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Lost Territories

Despite claims made by Liberia to territory in the interior, effective control was apparent only between Cape Mount and the Grand Cess River for a distance of about 50 miles inland. The area that stretched beyond was still the least known part of Africa -- un explored, unmapped, and unorganized by the Liberians well into the twentieth century. What the government in Monrovia could not control, it nonetheless tried to keep isolated from foreigners.

In 1869 government agent Benjamin Anderson had set out on an expedition that in six years took him deeper into the interior than any Liberian had ever gone -- or would go for another 30 years after him. Anderson made treaties with local chiefs that reinforced tenuous Liberian claims in the region, and his published account of the journey aroused interest in its potential for development.

The neighboring colonial powers, Britain and France, took advantage of Liberia's weakness to detach large sections of the territory claimed but not controlled by Monrovia, and by 1911 the West African republic had been forced to surrender title to over 40 percent of the area regarded as being part of it at the time of in dependence. In 1883 Britain formally annexed the disputed Sewa-Mano protectorate to Sierra Leone. Liberian president Gardiner resigned from office in protest over the action, but two years later President Hilary Richard Wright Johnson reluctantly agreed to a treaty conceding the loss of the territory, which Britain claimed on the grounds that it had exercised effective control there over a period of time. Johnson, the first president horn in Liberia, was the son of Elijah Johnson, who in 1822 had rejected a British offer to protect the young colony. His signing of the treaty with Britain coincided with the convening of the Berlin Conference at which the European powers established the principle that effective control must precede a legitimate claim to colonial possessions in Africa. The wording of the 1885 treaty was so vague, however, that it was variously interpreted by the parties to it, and the definition of the border between Liberia and Sierra Leone remained an unresolved problem. In 1903, therefore, an Anglo-Liberian boundary commission was authorized to define the border in the disputed territory, but, when a tribal war broke out involving groups on both sides of the new line, British troops intervened, occupying territory assigned to Liberia. In 1911 the border was redrawn again and, after a United States complaint on Liberia's behalf, forestland between the Morro and Magowi rivers held by the British was exchanged in return for recognition of Sierra Leone's title to land north of the Magowi.

After 1885 France had moved to establish effective control over territories in its sphere of influence in Ivory Coast and Guinea. When these claims clashed with earlier ones put forward by Liberia, the French initially made a proposal for establishing a protectorate over the republic, which was withdrawn after a diplomatic protest by the United States. Subsequently, however, France laid claim to territory in Liberia as far west as Cape Palmas. When Britain refused to sanction what it referred to as "greedy" aggrandizement, the French reduced their claims against Liberia and in 1891 occupied only the territory up to the Cavalla River.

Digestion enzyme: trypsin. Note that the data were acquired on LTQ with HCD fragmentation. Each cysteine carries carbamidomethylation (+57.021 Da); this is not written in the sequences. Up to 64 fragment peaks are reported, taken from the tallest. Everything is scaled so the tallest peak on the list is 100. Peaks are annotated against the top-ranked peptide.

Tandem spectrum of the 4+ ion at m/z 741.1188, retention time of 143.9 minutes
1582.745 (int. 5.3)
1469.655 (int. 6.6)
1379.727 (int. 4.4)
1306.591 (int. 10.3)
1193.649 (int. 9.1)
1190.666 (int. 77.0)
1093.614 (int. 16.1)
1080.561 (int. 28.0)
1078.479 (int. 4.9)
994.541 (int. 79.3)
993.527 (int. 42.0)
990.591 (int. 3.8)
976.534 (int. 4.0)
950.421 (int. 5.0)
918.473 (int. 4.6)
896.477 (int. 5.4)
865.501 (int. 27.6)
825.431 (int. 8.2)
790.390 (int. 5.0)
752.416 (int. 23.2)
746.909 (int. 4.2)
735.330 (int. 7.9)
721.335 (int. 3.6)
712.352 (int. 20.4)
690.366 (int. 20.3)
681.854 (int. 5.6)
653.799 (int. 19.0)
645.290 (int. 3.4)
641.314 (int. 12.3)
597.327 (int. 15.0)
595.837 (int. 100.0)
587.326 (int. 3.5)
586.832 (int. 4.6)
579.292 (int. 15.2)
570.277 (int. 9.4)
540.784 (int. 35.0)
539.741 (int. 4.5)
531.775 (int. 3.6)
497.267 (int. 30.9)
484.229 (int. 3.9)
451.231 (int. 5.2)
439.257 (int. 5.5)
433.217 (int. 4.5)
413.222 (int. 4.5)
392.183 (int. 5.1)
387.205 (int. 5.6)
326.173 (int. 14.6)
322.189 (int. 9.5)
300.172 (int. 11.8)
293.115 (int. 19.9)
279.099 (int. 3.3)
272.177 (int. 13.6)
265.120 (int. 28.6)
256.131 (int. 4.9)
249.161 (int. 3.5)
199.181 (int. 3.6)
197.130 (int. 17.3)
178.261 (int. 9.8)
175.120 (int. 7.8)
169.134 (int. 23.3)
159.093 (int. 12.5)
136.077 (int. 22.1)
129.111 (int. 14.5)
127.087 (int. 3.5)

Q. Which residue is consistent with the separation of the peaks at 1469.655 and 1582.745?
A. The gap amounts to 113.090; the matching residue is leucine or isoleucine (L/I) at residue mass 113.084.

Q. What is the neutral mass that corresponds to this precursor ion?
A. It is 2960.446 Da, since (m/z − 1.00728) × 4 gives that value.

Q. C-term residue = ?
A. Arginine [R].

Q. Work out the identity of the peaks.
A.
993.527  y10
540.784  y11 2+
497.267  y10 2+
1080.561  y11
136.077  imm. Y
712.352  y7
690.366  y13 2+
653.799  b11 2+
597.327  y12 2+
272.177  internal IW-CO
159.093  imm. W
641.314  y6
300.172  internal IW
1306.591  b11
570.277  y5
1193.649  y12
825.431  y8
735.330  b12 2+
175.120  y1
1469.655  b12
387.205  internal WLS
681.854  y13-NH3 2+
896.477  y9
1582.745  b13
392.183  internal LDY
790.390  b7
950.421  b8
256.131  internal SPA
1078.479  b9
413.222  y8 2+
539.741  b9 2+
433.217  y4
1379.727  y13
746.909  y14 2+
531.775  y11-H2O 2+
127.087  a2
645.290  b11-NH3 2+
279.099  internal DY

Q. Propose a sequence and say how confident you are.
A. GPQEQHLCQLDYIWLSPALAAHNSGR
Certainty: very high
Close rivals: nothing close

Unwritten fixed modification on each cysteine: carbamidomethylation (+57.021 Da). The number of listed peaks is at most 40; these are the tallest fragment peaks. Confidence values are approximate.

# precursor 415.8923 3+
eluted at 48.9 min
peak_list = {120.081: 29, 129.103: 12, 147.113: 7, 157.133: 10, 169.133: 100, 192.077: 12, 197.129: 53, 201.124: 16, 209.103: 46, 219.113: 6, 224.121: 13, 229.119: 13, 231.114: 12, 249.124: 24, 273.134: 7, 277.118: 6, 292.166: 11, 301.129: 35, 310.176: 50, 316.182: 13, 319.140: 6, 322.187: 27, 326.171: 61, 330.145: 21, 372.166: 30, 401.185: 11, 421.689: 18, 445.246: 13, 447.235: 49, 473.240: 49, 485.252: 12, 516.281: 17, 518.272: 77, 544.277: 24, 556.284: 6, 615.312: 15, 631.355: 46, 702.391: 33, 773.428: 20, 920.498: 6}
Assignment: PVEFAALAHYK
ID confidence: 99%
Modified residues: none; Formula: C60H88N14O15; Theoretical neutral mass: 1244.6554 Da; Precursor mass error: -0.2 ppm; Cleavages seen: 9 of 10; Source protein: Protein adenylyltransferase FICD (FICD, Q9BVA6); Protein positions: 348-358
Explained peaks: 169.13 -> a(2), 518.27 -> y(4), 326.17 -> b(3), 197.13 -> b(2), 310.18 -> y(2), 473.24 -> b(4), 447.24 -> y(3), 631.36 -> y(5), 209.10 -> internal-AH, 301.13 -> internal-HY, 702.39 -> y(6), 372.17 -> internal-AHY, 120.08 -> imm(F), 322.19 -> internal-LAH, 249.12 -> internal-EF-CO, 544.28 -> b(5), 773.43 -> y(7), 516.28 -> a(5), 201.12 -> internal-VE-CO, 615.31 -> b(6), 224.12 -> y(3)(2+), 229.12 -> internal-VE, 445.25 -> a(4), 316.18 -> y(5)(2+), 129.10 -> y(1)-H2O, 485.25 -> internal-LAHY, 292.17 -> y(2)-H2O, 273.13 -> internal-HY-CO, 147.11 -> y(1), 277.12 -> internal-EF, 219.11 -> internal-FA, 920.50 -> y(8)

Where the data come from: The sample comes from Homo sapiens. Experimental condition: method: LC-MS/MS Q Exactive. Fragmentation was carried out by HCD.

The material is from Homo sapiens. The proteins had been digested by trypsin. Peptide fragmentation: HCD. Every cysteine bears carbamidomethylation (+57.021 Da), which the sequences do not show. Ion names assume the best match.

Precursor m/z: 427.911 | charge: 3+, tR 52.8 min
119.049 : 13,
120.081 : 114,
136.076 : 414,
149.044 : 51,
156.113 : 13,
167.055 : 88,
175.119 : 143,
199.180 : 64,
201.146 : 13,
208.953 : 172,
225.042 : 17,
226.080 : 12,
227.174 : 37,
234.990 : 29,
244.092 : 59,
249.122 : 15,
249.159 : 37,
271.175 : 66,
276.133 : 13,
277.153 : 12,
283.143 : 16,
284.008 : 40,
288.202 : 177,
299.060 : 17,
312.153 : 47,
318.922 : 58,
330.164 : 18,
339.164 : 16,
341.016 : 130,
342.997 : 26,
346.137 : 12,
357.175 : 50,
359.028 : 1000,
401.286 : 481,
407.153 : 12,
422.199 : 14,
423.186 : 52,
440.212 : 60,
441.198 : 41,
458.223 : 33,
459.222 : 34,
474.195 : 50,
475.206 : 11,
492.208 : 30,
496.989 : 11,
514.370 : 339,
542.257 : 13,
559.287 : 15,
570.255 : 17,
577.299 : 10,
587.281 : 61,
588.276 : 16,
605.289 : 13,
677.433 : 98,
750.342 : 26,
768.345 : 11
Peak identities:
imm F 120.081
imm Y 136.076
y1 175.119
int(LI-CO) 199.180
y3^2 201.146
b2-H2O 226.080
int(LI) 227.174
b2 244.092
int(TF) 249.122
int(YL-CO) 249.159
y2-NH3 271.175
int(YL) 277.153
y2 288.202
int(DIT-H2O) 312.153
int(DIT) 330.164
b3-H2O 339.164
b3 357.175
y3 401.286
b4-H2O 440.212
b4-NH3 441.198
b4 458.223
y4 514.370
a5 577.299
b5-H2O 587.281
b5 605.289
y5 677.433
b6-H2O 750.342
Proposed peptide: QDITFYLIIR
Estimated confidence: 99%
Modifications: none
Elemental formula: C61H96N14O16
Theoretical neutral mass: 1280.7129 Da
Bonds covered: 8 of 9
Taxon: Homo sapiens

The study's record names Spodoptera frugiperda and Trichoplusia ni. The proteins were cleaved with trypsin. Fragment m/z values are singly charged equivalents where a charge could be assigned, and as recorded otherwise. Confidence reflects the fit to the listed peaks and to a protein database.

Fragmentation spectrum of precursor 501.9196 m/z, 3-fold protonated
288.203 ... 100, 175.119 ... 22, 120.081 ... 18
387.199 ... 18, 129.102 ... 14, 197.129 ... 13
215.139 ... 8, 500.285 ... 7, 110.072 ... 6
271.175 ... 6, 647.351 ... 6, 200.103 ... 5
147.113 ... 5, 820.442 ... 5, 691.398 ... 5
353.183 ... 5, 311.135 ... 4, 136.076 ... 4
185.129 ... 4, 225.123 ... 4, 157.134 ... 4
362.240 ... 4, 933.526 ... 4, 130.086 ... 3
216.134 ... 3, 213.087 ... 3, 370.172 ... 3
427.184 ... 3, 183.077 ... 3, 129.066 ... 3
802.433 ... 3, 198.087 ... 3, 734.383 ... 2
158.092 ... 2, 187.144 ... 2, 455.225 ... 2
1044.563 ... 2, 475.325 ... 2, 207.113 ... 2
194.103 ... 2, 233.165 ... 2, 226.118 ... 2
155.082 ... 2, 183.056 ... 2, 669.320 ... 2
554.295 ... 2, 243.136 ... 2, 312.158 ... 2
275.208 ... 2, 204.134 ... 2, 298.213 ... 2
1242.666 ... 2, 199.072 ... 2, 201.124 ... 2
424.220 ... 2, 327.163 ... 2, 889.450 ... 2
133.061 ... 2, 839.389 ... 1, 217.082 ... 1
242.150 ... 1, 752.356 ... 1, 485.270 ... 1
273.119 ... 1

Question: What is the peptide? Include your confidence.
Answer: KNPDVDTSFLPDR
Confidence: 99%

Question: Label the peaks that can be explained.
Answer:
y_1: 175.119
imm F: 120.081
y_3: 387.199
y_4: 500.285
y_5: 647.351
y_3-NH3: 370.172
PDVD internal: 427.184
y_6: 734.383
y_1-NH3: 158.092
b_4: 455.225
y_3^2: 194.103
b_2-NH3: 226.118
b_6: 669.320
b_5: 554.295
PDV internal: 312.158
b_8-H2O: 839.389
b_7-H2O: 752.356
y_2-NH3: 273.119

Until that time, it had been generally accepted that Liberian territory extended 80 miles east of Cape Palmas to the San Pedro River, including territory claimed on the basis of treaties made in the 1840s by the Maryland colony with Grcbo chiefs. France pointed out, however, that Liberia did not administer the territory in question and that on several occasions French troops had been compelled to enter the disputed region to quiet unrest among the Grebo that had spilled over into Ivory Coast. Because their case did not receive diplomatic hacking from either the United States or Britain, the Liberians were forced to accept French annexation of the territory to Ivory Coast in a treaty in 1892 recognizing the Cavalla River as their eastern border. Like his predecessor, Johnson resigned the presidency in protest and was replaced in office by his vice president, Joseph James Cheeseman.

The 1892 treaty with France also defined the boundary in the north between Liberia and Guinea, but the demarcation based on inadequate information about the largely unexplored territory proved unworkable. The boundary was redrawn in 1907 by a special commission, but French troops soon made deep intrusions across the new line in pursuit of belligerent border clans resisting their advance in Guinea. Because the Liberian claim to the militarily sensitive region could not be upheld to the satisfaction of Paris, the disputed territory was annexed to Guinea in 1911.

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